The original “blonde bombshell,” U.S. actress Jean Harlow is said to haunt the home she shared with her mother and stepfather on Club View Drive, west Los Angeles. Born in 1911 in Kansas City, Missouri, Harlow shot to fame in the early 1930s with films like Platinum Blond and Red Dust, but died tragically in June 1937 of uremic poisoning when still only 26 years old. The home Harlow shared with her second husband, MGM executive Paul Bern, at 9820 Easton Drive, Benedict Canyon, Beverley Hills, Los Angeles is also haunted. Bern committed suicide by shooting himself in the head (or was murdered by his deranged ex-common-law wife—accounts differ) in the couple’s bedroom of this house. His bloodied ghost was allegedly seen in the house by actress Sharon Tate who was staying there in 1966 with Hollywood hairstylist Jay Sebring. Tate not only claimed she saw the apparition of someone she believed was Bern but also “a human form tied to the stair rail, bleeding from slashes to the throat and quite obviously dying.” The latter image has been interpreted by many as a premonition of the brutal slayings of Tate and Sebring at the hands of Charles Manson’s followers in August of 1969.

The Oatman Hotel in Oatman, Arizona is said to be haunted by Hollywood stars Clark Gable and Carol Lombard, who spent the first night of their honeymoon there. Lombard, who died tragically in a plane crash in January 1942, is also said to haunt the penthouse suite of the Hollywood Roosevelt Hotel, on Hollywood Boulevard, where she once stayed with Clark Gable. In fact, the Hollywood Roosevelt is home to a plethora of old Hollywood ghosts.

Originally opened in May 1927 and financed by a group which included movie celebrities Douglas Fairbanks Jr. and Mary Pickford, the hotel was temporary home for a number of movie stars during Hollywood’s Golden Age. Perhaps the best known story from the Hollywood Boulevard involves Marilyn Monroe, who stayed there early in her career for a magazine shoot. A full-length mirror which now stands in the lobby outside the elevators on the mezzanine level, once hung in suite 1200, when Monroe was in residence there. There are one or two tales that guests staring into the mirror have seen the glamorous actress’s image reflected in its glass, only to turn around and find no one there. Another movie star whose spirit remains at the Hollywood Boulevard is Montgomery Clift, who lived there for three months in 1952 during the last stages of filming From Here To Eternity. Guests and employees have occasionally reported feeling the tragic actor’s presence (he died of a heart attack on July 23, 1966, at the age of 45), others have heard bugle playing coming from his old room, Room 928, or seen him roaming around the hallways of the 9th floor.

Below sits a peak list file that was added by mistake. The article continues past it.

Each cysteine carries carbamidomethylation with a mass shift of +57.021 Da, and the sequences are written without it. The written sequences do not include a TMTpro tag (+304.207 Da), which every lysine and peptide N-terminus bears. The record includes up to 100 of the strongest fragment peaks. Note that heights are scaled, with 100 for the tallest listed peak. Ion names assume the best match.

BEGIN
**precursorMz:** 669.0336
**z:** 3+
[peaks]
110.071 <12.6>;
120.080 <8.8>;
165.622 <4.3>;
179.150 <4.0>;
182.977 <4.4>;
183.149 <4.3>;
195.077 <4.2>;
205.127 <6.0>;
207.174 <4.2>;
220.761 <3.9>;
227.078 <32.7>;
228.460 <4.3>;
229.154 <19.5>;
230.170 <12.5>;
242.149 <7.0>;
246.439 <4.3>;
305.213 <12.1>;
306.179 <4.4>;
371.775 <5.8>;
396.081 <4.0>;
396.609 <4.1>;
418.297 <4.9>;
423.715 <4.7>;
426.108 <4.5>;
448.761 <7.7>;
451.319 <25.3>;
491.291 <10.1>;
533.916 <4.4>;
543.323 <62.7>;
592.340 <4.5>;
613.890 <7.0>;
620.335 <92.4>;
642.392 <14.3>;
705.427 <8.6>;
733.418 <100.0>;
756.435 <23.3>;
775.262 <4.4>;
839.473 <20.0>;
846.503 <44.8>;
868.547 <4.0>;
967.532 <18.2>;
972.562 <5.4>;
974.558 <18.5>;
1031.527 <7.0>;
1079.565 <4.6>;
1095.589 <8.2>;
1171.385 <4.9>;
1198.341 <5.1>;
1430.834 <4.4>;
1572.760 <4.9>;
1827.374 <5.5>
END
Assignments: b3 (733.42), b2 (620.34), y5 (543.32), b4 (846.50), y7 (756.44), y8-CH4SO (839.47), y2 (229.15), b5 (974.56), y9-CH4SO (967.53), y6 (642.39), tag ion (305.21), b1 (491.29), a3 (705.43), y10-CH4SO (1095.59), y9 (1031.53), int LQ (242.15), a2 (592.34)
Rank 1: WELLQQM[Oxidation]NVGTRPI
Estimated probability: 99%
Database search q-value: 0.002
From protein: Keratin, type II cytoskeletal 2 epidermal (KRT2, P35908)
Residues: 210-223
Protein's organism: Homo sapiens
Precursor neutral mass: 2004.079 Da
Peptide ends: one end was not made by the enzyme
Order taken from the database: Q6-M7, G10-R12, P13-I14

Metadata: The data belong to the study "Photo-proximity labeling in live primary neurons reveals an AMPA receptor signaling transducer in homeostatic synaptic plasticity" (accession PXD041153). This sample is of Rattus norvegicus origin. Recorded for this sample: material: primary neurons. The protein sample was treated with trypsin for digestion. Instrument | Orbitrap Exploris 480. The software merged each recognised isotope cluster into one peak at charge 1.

The many legends and reported sightings of famous people, only a few of which have been touched on in this chapter, show clearly how deep an impression their lives have made on people’s minds. Many of us would like to have met or been close to great Queens or famous movie stars, and when the death of the icon removes that possibility, for a few of us a posthumous visit by their phantom is the only way to have any connection with them. If someone walking through an English stately home catches a glimpse of a misty vision in what appears to be a long flowing gown, it is somehow more satisfying to think they have witnessed the ghost of Anne Boleyn rather than an off duty tourist guide or even the spirit of a lesser mortal. As is usually the case in ghost lore, those who have died tragically young or have suffered a particularly violent death are more likely to come back as ghosts; this is especially true when considering the stories of celebrities returning from the grave. Some psychical researchers are of the opinion that because many famous people possessed forceful personalities or single-minded devotion to their objectives their spirits are more likely to linger on after death. However, it is more probable that, in the case of Hollywood celebrities and English Royal Ghosts at any rate, hotels are cashing in on the association with cultural and national icons by exaggerating or even creating legends and tales to bring in the tourist dollar.


Brian Haughton
is a qualified archaeologist and researcher, with an interest in the strange and unusual. He is author of Hidden History: Lost Civilizations, Secret Knowledge, and Ancient Mysteries, and Haunted Spaces, Sacred Places (both published by New Page Books) and Webmaster of mysteriouspeople.com, devoted to the lives of enigmatic people. He has written on the subjects of ancient mysteries and the folklore of the supernatural for a variety of print and Internet publications, including the BBC’s Legacies Website, Doorways Magazine, New Dawn, Awareness, and Paranormal Magazine in the U.K. He currently lives and writes in Greece.